Coachella Music Festival
May 01, 2004
BY JASON SONGE
In between songs, Beck announced to the crowd he was gonna try an experiment. Even though it didn't work, Beck's attempt to make music from a Gameboy was delightful. It was great to see Beck's creative juices flowing, and it was heartening to see an artist fail on stage like that.
Beck played an eight song solo acoustic set Saturday afternoon in a large tent. Since Coachella has become known as a test ground for new songs, it was no surprise Beck introduced two unheard numbers to the audienceó"Kangaroo," "Puttin It Down."
Beck played softly and addressed the audience with a light-hearted ease. He was out there having fun, as evidenced when he asked audience members to come onstage and play percussion on The Kinks' "Nothing In This World Can Stop Me Worrying About That Girl." It was a playful end to his concert.
His voice was beautiful, and his performance was a reminder: even though Beck mixes genres like a blender and his sense of irony makes him seem less than serious, he still is one of our generation's best singer-songwriters. Just look at Sea Change, his last album, of which Beck played "Lost Cause" and "Already Dead." Also played was "Everybody's Gotta Learn Sometimes," a haunting song off the Eternal Sunshine of the Spotless Mind soundtrack.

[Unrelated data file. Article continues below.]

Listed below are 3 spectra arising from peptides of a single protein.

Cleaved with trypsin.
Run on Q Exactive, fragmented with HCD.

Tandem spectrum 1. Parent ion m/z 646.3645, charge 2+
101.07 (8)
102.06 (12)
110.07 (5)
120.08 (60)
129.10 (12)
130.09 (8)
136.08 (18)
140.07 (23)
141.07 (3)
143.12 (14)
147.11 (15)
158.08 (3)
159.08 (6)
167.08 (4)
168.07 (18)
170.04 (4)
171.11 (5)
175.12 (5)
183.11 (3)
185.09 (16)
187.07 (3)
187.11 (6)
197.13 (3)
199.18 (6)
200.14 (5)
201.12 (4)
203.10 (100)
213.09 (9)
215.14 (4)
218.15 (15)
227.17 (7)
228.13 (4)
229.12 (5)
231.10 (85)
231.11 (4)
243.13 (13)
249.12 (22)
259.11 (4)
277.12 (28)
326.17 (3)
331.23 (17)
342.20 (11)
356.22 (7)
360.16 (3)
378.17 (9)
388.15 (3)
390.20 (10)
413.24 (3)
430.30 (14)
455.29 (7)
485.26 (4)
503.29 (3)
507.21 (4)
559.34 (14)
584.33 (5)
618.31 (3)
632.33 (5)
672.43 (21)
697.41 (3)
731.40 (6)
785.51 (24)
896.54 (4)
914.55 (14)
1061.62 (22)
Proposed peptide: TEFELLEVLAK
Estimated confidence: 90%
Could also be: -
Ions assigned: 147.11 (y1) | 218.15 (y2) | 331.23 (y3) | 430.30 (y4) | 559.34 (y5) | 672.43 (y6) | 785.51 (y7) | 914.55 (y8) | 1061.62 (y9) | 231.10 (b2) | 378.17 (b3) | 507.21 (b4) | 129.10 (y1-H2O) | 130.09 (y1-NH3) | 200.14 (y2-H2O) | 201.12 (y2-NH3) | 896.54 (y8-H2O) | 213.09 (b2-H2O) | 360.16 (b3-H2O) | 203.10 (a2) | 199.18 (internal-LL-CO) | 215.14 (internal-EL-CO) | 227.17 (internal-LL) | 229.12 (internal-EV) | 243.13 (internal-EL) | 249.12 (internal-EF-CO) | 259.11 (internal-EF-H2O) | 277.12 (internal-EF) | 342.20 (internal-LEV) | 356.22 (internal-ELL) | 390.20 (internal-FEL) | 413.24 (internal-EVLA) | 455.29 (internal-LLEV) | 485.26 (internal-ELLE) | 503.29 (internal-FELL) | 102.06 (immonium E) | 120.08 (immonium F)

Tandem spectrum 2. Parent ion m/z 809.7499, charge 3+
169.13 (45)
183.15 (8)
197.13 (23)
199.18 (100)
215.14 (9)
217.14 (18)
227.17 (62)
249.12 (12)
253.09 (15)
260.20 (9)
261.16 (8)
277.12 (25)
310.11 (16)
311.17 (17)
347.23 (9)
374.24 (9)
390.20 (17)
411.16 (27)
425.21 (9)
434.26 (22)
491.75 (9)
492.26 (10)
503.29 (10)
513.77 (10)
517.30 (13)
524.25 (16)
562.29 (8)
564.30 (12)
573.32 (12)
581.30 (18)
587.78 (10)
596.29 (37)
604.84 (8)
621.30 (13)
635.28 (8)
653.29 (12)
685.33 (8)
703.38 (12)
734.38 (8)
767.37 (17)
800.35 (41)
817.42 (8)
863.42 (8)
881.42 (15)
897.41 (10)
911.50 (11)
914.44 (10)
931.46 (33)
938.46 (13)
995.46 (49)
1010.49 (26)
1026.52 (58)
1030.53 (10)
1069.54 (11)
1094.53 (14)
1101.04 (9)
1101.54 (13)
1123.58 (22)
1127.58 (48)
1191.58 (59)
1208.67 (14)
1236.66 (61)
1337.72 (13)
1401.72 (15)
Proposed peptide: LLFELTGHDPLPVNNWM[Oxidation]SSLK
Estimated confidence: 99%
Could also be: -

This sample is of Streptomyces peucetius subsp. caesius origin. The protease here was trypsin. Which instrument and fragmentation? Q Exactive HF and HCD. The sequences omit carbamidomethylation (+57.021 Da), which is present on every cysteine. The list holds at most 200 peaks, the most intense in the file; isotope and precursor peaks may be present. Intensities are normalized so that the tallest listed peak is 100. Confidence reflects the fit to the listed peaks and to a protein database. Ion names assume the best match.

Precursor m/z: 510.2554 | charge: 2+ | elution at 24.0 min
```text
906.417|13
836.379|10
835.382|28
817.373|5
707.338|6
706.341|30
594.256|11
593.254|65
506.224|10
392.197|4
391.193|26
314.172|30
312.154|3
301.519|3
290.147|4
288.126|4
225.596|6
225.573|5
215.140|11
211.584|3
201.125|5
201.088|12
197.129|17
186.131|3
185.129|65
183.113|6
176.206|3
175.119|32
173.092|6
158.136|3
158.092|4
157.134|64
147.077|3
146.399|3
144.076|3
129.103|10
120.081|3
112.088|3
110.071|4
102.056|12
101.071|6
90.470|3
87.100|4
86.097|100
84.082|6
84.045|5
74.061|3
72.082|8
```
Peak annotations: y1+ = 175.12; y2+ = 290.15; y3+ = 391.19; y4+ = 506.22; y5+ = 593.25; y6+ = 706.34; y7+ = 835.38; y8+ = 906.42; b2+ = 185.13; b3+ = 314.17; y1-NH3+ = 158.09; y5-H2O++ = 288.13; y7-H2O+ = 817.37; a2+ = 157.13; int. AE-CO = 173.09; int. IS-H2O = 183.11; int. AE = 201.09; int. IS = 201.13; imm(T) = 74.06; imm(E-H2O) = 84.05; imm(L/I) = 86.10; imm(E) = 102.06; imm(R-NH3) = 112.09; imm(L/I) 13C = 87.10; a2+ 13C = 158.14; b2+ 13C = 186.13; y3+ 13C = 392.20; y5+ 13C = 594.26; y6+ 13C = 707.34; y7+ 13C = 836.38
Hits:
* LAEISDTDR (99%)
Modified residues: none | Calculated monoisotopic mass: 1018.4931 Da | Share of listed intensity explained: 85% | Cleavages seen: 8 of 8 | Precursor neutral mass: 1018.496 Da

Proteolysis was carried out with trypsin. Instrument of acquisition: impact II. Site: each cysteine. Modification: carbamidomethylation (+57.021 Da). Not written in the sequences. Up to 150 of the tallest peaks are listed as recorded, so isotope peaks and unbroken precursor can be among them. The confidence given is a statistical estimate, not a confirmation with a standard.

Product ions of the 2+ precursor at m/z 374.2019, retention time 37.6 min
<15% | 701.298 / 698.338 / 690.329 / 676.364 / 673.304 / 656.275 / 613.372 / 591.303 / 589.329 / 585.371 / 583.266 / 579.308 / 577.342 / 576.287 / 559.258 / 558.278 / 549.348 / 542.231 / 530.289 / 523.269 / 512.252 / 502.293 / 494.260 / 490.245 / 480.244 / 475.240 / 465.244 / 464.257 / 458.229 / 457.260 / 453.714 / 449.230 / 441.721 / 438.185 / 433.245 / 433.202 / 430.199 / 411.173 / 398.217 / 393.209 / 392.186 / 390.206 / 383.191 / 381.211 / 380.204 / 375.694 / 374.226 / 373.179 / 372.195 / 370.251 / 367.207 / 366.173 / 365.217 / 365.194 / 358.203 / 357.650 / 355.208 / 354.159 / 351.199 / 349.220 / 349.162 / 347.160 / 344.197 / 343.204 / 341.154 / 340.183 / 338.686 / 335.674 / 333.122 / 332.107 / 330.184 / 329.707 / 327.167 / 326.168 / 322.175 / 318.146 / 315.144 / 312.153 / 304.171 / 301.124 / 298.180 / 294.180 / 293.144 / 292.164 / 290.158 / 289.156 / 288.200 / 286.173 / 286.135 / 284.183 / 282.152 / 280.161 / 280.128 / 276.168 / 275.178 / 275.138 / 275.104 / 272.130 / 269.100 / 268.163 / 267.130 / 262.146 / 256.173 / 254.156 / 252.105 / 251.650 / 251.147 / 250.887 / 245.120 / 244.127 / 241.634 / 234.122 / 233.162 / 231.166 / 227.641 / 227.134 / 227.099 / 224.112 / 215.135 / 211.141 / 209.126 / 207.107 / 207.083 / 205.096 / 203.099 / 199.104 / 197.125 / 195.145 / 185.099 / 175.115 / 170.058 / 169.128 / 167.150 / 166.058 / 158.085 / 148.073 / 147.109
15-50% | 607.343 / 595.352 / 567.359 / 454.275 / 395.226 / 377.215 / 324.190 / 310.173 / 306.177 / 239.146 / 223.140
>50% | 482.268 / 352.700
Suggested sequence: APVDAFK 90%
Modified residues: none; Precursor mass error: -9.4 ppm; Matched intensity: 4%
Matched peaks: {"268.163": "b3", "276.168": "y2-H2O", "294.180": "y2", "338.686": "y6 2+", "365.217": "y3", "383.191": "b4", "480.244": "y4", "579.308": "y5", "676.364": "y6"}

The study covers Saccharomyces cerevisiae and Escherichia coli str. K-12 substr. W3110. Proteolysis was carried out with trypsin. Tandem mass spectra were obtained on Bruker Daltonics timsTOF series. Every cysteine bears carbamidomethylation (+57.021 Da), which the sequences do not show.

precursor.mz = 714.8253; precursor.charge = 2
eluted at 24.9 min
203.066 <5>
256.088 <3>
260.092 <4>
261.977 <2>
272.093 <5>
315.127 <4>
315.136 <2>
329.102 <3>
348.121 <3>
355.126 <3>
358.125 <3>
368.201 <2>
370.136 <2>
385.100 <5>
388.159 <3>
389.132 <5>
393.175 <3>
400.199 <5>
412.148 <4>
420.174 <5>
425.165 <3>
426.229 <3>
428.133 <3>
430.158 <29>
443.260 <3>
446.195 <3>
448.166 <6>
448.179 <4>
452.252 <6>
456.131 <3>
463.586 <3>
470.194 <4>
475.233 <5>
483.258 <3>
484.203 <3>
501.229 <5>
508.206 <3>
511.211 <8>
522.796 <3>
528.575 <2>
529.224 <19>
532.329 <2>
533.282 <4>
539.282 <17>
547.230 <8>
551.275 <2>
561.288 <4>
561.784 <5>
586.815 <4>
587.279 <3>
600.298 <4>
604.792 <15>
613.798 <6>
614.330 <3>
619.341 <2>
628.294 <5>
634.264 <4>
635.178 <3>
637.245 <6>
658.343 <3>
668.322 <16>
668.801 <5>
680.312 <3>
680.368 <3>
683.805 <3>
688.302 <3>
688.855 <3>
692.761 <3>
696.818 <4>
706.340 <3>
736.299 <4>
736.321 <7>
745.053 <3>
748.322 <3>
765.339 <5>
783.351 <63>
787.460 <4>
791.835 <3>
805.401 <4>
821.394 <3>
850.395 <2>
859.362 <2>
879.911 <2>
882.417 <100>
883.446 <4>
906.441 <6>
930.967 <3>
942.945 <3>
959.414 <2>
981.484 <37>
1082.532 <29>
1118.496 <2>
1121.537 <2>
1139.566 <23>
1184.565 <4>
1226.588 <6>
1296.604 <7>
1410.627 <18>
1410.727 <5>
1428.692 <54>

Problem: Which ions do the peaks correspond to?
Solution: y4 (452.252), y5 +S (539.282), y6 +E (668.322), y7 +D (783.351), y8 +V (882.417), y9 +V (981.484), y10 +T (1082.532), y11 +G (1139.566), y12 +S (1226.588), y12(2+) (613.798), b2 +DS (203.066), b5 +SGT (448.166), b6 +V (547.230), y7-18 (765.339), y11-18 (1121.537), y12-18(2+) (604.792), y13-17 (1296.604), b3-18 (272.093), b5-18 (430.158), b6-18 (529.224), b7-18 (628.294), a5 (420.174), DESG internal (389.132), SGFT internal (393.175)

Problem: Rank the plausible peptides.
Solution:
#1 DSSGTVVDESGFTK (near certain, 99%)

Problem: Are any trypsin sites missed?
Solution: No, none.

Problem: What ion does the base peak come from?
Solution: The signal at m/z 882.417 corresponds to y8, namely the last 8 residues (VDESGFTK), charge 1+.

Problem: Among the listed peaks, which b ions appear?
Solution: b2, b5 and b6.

Daniel Johnston's "True Love Will Find You In the End" was the highlight of the set. This song came from the same earnest place as "Nobody's Fault But My Own," a downtrodden song off of Beck's third album, Mutations. Except it grew from the sunnier side of the spectrum, and the song's hopefulness was infectious.
The only problems with the concert were that Beck didn't play longer and that Coachella put him in a tent which needed to be twice as big to fit everybody who wanted to see him.